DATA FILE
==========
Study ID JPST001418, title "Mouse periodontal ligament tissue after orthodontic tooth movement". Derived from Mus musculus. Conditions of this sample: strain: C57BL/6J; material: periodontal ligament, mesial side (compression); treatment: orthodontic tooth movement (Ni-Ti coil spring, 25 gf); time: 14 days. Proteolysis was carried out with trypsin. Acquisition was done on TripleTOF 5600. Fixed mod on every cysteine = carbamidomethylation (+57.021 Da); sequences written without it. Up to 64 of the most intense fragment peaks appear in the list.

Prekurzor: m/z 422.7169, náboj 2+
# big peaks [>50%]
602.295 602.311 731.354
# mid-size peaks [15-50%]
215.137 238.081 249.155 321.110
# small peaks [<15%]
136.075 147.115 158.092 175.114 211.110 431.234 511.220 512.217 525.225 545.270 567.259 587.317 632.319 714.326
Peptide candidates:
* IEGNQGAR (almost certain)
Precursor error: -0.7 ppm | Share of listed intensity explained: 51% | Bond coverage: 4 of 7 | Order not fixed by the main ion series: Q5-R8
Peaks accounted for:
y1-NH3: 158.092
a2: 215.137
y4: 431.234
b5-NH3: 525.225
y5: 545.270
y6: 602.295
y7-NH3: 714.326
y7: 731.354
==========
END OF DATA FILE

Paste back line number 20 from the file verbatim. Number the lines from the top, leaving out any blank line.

y7: 731.354